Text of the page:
Trump's tax returns fight reaches the Supreme Court
Photo Illustration: Eniola Odetunde/Axios. Photo: Adam Bettcher/Getty Images
President Trump’s lawyers are asking the Supreme Court to adopt a sweeping view of presidential immunity that would make it much harder to investigate any future president.
Why it matters: Trump’s steadfast refusal to release his tax returns — a fight that will culminate in Supreme Court arguments on Tuesday — has mushroomed into a showdown with implications well beyond his administration.
- If he loses, the public will eventually see the financial records Trump has fought so hard to keep secret. If he wins, the presidency may well be shielded from most accusations of criminal wrongdoing.
Driving the news: The court will hear oral arguments Tuesday in Trump’s effort to block two sets of subpoenas for his financial records — one batch filed by a trio of House committees, the other by Manhattan District Attorney Cy Vance.
- Those subpoenas demanded a host of financial records from Capital One, Deutsche Bank and the accounting firm Mazars, mostly pertaining to business they did with Trump before he was president.
- Trump’s personal lawyers will argue that neither Congress nor a state prosecutor had the authority to issue the subpoenas.
- The financial firms themselves are not fighting the records demands, and have said they will comply with the subpoenas if the court tells them to.
The big picture: Trump is advocating for “a rather sweeping form of presidential immunity,” said Harry Sandick, a former federal prosecutor in the powerful Southern District of New York.
- Congressional investigations must have a “legislative purpose.” They can’t be an exercise in law enforcement.
- That bar has historically been pretty low. A congressional investigation is valid, the Supreme Court has ruled, as long as it’s an investigation into “a subject on which legislation could be had.”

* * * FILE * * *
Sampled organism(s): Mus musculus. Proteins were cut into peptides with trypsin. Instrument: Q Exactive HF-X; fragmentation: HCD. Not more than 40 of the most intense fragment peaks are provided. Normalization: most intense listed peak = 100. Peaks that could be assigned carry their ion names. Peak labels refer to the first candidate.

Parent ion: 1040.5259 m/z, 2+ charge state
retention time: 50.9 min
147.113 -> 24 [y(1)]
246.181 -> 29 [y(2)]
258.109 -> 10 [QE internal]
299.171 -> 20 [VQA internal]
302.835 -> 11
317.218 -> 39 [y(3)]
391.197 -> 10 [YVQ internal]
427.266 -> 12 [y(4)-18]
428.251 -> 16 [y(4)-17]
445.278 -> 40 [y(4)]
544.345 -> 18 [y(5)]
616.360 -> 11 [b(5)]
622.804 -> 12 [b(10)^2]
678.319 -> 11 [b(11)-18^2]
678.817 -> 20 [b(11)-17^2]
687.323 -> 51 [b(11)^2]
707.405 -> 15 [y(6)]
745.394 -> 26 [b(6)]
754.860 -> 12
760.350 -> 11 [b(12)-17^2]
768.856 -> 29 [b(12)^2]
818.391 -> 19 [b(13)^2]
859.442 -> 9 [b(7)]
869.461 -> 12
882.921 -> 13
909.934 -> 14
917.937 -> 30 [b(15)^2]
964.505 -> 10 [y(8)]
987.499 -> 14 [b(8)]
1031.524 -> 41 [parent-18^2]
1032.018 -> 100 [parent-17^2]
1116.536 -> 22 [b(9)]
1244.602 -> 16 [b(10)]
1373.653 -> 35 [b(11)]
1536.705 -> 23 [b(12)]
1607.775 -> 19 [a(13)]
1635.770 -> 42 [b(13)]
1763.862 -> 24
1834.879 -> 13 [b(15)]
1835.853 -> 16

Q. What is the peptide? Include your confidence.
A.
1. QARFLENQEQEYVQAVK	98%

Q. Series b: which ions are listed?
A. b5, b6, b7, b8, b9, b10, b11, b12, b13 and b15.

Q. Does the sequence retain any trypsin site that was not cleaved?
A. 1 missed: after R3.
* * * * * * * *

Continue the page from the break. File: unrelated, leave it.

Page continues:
- House Democrats say that’s the case here. The records they’re seeking about Russians’ real estate purchases in the U.S., for example, could inform new money-laundering laws. Investigating Trump’s payments to Stormy Daniels, the House argues, could easily lead to tighter disclosure laws for future presidents.
The other side: All of the relevant committees, Trump’s lawyers said in a brief, “have acknowledged that the purpose of the investigations is to determine whether the President engaged in wrongdoing” — which, they argue, is impermissible.
The intrigue: Trump’s lawyers take it a step further. They're arguing not only that Congress didn’t have a legislative purpose here, but that if it did have a legislative purpose like stronger disclosure requirements, that would be unconstitutional.
- Such laws "exercise dominion and control over the Office of the President," Trump says.
Where it stands: Lower courts in this litigation have all ruled against Trump. And the Supreme Court’s key precedents on presidential investigations — cases from the Teapot Dome scandal to Watergate and Paula Jones' lawsuit against Bill Clinton — seem to work against Trump.
- The court rejected President Nixon's claims of absolute presidential immunity, and said Clinton could be deposed — a much bigger burden than anything being asked of Trump.
Between the lines: These records aren’t covered by executive privilege, because for the most part they pertain to Trump’s personal and corporate finances — not his duties as president.
- But the court may be wary about letting state prosecutors, like Vance, investigate sitting presidents, some experts say. That could expose any president to a slew of bad-faith criminal inquiries from any “county lawyer” in America, the administration argues.
Yes, but: If state prosecutors can’t investigate a sitting president, and if the court agrees to foreclose at least some congressional investigations, that only leaves federal prosecutors — whom the president can, in most cases, fire.
- They're also prohibited by the Justice Department from charging a sitting president with a crime.
The Trump administration is "always trying to push oversight onto a different body or jurisdiction or situation, and then when that situation arises they still reject oversight,” said Elizabeth Wydra, the president of the Constitutional Accountability Center, a liberal legal group that has filed a brief opposing Trump in this case.
- Sandick noted that “there’s a little bit of a shell game the administration was playing,” specific to Trump’s financial records. “They’re kind of playing keep-away and just trying to keep it away until the election.”
- That part, at least, may have worked.
What’s next: The Supreme Court is expected to rule by June, but even if Trump loses, more run-of-the-mill disputes over document production could easily keep the relevant records out of public view until after the election.